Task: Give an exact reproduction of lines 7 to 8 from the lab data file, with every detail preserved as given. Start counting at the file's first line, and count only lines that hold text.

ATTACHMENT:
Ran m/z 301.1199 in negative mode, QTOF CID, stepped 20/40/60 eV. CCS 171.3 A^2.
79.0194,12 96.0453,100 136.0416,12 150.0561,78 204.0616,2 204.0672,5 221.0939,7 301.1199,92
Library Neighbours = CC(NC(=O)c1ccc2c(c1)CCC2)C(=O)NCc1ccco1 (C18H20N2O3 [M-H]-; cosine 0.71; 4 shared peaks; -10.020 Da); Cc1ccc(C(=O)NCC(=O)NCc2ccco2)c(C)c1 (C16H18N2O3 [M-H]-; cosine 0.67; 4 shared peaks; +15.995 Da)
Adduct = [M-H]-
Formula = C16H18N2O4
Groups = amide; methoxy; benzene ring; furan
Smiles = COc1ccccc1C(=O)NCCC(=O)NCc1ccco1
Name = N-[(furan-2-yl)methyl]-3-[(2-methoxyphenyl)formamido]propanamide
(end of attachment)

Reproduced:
Smiles = COc1ccccc1C(=O)NCCC(=O)NCc1ccco1
Name = N-[(furan-2-yl)methyl]-3-[(2-methoxyphenyl)formamido]propanamide